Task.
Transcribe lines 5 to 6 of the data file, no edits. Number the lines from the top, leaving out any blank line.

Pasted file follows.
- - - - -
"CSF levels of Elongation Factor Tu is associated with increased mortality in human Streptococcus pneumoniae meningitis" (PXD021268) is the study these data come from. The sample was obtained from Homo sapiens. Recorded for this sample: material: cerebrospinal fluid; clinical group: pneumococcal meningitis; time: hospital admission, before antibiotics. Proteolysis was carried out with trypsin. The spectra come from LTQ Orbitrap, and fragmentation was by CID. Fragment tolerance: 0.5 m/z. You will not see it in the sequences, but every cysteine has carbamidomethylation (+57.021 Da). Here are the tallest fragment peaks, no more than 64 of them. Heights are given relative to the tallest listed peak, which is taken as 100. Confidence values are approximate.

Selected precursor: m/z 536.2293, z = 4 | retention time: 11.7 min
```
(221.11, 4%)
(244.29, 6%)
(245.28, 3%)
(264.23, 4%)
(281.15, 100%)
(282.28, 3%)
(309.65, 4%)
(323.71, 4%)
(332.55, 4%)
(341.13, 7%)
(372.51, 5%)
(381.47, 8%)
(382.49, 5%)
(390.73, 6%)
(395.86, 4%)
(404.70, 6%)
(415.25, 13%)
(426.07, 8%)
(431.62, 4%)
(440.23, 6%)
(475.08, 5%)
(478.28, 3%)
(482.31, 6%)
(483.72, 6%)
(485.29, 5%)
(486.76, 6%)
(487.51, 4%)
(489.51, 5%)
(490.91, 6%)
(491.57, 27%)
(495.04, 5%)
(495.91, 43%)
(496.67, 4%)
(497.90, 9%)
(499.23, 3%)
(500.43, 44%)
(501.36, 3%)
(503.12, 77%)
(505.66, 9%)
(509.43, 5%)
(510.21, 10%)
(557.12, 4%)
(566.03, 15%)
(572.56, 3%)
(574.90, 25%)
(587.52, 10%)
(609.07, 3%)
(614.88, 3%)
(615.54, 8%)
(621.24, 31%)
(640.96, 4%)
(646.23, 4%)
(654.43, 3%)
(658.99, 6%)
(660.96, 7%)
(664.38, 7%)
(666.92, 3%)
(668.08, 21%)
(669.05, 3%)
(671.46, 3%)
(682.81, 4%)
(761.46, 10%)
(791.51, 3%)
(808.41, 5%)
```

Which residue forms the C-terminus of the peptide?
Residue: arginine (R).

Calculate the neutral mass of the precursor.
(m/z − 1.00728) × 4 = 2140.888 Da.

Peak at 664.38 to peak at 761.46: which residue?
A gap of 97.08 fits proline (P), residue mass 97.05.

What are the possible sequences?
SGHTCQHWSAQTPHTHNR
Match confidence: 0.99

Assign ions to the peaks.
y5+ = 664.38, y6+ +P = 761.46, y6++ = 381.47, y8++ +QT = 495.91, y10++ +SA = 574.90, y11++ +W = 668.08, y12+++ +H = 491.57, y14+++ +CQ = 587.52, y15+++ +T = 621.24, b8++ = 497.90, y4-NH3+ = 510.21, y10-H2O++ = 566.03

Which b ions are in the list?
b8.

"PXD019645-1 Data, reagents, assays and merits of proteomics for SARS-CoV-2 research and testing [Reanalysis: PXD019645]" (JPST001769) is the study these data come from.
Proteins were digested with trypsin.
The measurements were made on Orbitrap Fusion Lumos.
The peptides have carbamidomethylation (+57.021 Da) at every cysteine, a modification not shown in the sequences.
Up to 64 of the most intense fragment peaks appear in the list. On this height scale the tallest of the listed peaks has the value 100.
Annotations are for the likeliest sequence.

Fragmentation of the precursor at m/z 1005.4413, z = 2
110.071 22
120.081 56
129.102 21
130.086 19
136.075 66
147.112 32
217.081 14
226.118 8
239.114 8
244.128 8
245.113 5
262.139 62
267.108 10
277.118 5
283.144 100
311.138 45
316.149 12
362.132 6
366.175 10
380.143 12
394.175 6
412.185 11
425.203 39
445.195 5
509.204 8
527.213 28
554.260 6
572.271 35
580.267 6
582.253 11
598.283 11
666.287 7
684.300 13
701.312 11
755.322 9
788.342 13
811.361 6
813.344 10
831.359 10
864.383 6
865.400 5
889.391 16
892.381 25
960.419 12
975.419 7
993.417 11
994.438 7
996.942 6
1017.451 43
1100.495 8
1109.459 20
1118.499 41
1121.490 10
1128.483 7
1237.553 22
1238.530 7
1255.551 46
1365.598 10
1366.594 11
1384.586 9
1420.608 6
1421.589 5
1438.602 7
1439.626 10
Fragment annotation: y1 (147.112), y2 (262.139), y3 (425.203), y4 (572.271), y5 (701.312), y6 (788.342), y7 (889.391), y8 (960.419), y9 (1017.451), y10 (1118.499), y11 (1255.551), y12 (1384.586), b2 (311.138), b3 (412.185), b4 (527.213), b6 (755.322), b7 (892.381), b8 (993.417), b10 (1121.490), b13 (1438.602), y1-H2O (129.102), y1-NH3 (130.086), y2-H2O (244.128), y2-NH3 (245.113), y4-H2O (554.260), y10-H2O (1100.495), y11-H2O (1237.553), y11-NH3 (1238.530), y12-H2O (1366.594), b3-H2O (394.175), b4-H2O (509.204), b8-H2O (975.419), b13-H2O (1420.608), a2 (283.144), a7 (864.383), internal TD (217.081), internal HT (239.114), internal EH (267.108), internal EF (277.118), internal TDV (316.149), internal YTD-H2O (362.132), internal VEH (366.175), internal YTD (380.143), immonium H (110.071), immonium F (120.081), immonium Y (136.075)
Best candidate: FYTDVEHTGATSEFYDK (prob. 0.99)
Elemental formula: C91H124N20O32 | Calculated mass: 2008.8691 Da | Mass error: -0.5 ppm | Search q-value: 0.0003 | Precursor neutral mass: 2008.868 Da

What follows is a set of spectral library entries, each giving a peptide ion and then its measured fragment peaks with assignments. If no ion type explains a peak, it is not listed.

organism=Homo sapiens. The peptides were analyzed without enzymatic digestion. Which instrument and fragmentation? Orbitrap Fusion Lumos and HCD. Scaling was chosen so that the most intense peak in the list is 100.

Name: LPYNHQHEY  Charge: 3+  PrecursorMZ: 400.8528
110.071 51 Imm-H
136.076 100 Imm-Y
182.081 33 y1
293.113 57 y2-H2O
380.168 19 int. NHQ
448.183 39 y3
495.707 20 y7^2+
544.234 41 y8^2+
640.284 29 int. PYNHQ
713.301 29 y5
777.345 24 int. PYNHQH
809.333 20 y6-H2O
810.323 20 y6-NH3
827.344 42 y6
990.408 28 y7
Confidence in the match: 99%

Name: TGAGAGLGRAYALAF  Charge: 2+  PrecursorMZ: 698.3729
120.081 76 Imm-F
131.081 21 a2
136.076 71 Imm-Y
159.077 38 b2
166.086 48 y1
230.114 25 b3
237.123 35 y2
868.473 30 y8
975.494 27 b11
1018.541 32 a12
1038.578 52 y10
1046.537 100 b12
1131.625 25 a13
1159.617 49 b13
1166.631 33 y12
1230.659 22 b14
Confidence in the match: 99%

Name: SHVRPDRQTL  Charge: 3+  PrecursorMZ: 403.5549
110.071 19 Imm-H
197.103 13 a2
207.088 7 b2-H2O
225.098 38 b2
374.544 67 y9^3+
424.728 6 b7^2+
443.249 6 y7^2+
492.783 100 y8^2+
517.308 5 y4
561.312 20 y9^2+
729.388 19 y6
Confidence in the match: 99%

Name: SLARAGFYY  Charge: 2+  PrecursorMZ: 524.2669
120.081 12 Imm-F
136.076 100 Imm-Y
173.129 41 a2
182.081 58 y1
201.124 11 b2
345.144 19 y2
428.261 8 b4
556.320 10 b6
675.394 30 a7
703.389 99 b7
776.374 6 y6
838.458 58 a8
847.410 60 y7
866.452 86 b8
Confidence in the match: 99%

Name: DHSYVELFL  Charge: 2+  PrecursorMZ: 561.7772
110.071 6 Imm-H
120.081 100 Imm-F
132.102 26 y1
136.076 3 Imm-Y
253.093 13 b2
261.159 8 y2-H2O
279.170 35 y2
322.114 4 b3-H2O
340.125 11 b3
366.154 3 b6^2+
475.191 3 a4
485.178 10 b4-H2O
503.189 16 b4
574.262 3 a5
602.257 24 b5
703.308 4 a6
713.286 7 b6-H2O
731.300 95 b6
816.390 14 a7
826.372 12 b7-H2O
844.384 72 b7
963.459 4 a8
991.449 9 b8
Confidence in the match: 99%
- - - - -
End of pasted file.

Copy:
(244.29, 6%)
(245.28, 3%)